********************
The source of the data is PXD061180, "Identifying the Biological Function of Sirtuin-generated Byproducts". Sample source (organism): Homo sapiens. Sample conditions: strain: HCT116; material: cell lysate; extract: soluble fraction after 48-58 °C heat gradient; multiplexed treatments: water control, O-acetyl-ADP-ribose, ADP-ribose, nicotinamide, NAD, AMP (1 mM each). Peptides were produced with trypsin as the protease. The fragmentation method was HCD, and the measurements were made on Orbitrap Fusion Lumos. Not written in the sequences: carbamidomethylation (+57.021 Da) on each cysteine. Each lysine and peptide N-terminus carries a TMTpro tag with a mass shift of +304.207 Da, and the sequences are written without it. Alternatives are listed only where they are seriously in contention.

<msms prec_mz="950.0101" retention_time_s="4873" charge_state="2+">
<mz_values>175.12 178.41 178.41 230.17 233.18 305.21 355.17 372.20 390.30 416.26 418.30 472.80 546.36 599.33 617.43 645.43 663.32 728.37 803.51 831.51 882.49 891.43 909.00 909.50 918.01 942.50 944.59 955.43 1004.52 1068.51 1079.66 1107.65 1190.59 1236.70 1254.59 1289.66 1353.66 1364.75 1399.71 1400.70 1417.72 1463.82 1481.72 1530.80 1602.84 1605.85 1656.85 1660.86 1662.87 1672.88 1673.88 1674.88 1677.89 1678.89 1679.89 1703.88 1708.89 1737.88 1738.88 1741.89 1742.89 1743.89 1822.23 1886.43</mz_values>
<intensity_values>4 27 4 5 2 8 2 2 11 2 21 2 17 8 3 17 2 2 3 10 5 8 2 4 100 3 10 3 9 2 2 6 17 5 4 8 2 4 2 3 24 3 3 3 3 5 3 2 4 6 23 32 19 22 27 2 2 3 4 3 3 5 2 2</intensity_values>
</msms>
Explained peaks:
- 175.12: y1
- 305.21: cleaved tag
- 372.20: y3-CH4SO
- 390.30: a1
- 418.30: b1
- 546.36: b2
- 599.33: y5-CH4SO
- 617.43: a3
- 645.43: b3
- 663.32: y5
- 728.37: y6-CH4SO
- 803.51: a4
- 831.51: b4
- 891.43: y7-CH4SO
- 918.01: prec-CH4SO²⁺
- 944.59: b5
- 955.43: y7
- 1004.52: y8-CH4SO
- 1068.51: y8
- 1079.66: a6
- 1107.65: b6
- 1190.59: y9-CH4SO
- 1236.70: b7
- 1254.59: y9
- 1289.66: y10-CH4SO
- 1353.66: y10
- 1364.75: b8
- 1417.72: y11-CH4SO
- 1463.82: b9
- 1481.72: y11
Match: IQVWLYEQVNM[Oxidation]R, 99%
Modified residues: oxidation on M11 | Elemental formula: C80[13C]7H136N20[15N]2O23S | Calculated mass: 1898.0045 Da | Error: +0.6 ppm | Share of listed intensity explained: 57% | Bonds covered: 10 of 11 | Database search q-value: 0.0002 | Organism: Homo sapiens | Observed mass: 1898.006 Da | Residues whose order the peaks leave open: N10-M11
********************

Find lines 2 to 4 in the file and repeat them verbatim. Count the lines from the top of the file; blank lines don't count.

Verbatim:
<msms prec_mz="950.0101" retention_time_s="4873" charge_state="2+">
<mz_values>175.12 178.41 178.41 230.17 233.18 305.21 355.17 372.20 390.30 416.26 418.30 472.80 546.36 599.33 617.43 645.43 663.32 728.37 803.51 831.51 882.49 891.43 909.00 909.50 918.01 942.50 944.59 955.43 1004.52 1068.51 1079.66 1107.65 1190.59 1236.70 1254.59 1289.66 1353.66 1364.75 1399.71 1400.70 1417.72 1463.82 1481.72 1530.80 1602.84 1605.85 1656.85 1660.86 1662.87 1672.88 1673.88 1674.88 1677.89 1678.89 1679.89 1703.88 1708.89 1737.88 1738.88 1741.89 1742.89 1743.89 1822.23 1886.43</mz_values>
<intensity_values>4 27 4 5 2 8 2 2 11 2 21 2 17 8 3 17 2 2 3 10 5 8 2 4 100 3 10 3 9 2 2 6 17 5 4 8 2 4 2 3 24 3 3 3 3 5 3 2 4 6 23 32 19 22 27 2 2 3 4 3 3 5 2 2</intensity_values>